Most Americans use electricity, gas or oil to heat and cool their homes. But the small city of Brainerd, Minn., is turning to something a bit less conventional: the sewer.
As it turns out, a sewer — the place where a city's hot showers, dishwashing water and organic matter end up — is a pretty warm place. That heat can generate energy — meaning a city's sewer system can hold tremendous potential for heating and cooling.
It's just that unexpected energy source that Brainerd hopes to exploit.
This week, President Obama signed a law banning synthetic marijuana and other synthetic drugs. Dozens of states and local governments have already tried to outlaw fake marijuana, which has been blamed for hundreds of emergency room visits and a handful of fatalities.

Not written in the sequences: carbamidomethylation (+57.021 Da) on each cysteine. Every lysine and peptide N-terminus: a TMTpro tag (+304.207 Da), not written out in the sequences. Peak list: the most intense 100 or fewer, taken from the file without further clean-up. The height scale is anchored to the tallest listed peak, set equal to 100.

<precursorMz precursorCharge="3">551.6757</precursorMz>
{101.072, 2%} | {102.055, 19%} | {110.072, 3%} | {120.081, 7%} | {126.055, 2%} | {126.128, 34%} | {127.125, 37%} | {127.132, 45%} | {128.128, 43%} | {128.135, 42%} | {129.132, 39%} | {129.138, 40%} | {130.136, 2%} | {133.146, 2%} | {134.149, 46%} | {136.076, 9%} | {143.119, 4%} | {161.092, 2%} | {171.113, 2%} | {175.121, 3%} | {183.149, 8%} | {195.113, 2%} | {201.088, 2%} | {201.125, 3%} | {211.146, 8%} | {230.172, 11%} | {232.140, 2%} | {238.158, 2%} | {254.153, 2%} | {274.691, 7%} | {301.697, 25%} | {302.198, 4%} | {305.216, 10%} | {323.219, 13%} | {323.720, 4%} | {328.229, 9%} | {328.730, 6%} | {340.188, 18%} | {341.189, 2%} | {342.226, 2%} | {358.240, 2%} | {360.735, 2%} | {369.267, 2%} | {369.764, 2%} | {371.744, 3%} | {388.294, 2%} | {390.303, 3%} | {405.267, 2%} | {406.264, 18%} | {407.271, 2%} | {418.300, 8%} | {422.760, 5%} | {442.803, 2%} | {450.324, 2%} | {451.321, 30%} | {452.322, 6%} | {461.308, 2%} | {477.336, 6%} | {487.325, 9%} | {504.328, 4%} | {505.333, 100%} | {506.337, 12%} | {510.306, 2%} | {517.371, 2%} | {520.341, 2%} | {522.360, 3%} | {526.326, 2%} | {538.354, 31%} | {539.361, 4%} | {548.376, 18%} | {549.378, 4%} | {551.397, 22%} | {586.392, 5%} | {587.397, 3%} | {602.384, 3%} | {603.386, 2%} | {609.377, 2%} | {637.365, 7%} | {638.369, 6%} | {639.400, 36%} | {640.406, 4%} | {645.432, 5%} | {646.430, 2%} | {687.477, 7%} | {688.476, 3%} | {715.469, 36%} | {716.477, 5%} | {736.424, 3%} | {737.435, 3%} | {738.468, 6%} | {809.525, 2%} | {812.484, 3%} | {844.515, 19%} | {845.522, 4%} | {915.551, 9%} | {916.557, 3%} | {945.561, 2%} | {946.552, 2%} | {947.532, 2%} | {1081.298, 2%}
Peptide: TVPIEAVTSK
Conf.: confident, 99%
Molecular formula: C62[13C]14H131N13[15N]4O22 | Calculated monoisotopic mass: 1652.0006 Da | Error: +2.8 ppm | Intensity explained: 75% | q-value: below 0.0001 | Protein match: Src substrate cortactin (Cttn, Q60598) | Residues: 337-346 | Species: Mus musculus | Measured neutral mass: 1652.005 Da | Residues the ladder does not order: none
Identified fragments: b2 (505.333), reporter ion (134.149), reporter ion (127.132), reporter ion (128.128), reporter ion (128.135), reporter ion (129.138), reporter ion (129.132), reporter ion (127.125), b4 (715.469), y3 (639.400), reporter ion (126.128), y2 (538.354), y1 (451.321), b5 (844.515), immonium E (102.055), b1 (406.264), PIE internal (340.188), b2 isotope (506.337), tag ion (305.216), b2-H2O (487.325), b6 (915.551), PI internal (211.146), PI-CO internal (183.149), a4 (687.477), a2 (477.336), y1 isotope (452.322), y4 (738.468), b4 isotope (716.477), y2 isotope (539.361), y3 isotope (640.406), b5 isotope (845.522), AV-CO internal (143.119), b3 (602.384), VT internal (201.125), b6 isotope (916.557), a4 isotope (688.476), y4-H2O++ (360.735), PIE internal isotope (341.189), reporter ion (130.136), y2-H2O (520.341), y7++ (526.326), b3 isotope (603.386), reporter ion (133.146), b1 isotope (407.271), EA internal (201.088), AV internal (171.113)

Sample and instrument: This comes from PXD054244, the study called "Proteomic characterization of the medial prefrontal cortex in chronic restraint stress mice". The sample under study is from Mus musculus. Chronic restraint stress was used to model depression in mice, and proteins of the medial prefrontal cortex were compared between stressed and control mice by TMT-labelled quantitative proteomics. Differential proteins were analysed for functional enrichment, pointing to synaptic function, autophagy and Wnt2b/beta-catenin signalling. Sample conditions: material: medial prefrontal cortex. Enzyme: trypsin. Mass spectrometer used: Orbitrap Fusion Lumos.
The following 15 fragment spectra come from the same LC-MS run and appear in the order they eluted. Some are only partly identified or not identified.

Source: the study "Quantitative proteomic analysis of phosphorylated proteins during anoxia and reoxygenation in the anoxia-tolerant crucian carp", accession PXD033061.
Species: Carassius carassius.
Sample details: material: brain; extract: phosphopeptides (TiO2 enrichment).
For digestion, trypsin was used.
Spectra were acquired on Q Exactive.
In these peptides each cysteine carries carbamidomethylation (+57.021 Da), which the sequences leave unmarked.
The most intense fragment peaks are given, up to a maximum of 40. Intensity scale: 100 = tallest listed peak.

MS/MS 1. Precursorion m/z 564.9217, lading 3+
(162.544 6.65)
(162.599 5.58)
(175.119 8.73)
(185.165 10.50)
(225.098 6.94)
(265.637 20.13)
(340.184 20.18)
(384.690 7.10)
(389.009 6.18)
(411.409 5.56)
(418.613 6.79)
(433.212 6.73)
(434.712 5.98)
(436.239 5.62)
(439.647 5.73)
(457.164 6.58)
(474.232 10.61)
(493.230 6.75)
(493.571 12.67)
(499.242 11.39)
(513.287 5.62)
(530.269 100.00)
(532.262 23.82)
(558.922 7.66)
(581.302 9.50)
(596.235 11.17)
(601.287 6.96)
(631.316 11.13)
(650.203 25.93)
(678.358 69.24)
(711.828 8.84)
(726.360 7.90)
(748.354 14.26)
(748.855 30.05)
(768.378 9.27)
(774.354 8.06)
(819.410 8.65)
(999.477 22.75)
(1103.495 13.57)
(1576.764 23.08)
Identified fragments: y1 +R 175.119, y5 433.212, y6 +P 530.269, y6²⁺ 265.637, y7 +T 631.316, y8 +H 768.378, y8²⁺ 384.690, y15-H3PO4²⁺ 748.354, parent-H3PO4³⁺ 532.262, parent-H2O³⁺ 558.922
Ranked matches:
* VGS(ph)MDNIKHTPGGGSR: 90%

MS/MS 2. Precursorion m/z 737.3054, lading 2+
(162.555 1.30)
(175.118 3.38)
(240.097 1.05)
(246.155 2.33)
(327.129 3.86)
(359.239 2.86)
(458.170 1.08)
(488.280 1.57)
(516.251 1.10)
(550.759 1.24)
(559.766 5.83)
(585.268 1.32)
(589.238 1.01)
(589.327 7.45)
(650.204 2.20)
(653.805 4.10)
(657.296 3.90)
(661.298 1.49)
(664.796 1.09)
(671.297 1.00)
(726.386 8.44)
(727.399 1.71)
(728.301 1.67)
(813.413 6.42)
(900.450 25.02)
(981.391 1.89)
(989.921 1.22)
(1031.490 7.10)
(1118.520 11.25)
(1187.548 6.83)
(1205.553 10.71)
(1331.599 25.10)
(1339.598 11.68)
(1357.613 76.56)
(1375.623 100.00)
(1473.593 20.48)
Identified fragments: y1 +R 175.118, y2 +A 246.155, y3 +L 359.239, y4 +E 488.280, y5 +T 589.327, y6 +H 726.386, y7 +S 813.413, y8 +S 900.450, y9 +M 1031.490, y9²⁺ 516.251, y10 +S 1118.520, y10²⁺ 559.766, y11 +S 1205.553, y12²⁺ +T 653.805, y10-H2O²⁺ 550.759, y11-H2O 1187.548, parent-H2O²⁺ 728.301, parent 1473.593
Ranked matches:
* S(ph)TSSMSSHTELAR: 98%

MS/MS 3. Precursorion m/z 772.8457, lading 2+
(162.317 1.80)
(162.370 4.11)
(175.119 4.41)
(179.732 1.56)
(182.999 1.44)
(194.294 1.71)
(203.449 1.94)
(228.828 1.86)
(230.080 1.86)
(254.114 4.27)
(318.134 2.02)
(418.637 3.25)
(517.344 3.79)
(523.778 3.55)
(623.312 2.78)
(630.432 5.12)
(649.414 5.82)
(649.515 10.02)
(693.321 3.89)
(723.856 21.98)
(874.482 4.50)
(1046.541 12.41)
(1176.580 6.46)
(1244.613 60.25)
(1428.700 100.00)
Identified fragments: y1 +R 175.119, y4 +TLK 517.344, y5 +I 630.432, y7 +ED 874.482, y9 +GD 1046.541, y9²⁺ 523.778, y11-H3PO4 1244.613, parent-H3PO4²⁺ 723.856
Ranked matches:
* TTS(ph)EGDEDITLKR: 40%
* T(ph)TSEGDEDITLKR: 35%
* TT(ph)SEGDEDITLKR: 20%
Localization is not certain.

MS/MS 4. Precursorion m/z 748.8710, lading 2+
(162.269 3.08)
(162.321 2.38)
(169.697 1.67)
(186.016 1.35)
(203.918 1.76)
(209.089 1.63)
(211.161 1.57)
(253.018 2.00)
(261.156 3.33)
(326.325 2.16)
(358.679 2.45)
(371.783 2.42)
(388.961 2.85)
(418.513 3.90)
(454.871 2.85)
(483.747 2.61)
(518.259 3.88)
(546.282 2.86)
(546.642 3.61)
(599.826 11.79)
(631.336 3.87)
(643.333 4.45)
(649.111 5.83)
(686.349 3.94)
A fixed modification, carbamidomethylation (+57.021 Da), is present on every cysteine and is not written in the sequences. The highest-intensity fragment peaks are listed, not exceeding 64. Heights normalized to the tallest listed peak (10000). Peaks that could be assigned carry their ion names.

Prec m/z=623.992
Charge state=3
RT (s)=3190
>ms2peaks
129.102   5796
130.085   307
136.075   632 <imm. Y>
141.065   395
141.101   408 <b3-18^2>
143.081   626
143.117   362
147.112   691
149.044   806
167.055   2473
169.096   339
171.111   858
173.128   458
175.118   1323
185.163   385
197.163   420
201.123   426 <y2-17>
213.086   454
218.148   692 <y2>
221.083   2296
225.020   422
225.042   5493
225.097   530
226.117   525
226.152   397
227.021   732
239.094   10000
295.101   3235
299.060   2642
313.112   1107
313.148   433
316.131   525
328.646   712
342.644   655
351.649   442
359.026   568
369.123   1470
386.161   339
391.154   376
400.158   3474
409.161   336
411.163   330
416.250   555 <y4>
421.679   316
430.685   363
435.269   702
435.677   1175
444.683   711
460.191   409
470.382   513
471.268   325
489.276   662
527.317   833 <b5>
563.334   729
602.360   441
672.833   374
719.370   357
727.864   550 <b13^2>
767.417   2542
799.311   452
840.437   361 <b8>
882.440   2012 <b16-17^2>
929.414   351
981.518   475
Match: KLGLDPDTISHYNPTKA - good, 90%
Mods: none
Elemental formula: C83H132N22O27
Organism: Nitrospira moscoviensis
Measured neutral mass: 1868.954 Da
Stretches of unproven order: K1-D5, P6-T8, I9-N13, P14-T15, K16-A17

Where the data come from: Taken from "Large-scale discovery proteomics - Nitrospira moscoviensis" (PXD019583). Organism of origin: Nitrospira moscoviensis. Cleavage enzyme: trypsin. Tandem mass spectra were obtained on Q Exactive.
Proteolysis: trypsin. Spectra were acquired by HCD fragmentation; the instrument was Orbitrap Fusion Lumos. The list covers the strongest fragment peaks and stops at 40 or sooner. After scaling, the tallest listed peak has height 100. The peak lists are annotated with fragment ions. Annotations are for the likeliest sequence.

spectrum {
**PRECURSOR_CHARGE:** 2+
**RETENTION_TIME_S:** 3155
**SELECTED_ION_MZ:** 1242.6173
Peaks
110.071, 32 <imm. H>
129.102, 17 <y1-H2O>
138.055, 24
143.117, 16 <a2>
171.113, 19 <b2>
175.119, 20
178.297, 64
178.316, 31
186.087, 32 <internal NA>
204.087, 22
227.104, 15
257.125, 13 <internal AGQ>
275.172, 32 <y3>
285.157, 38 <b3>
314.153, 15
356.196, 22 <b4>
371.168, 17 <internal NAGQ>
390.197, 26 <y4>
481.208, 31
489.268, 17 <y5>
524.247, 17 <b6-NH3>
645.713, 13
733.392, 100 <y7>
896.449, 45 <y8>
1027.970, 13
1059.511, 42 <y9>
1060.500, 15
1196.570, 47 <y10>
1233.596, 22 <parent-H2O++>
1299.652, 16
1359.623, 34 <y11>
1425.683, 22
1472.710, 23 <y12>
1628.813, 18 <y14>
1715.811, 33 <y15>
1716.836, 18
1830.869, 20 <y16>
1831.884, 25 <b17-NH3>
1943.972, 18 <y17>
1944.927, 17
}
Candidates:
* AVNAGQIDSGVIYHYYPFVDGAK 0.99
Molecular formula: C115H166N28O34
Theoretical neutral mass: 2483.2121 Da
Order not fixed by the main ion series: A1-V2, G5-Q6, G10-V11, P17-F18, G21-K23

But the bans have proved largely ineffective, and there are fears that the federal law won't be any different.
Synthetic marijuana looks a bit like dried grass clippings. It's readily available on the Internet and in convenience stores and smoke shops, where it's sold as herbal incense or potpourri.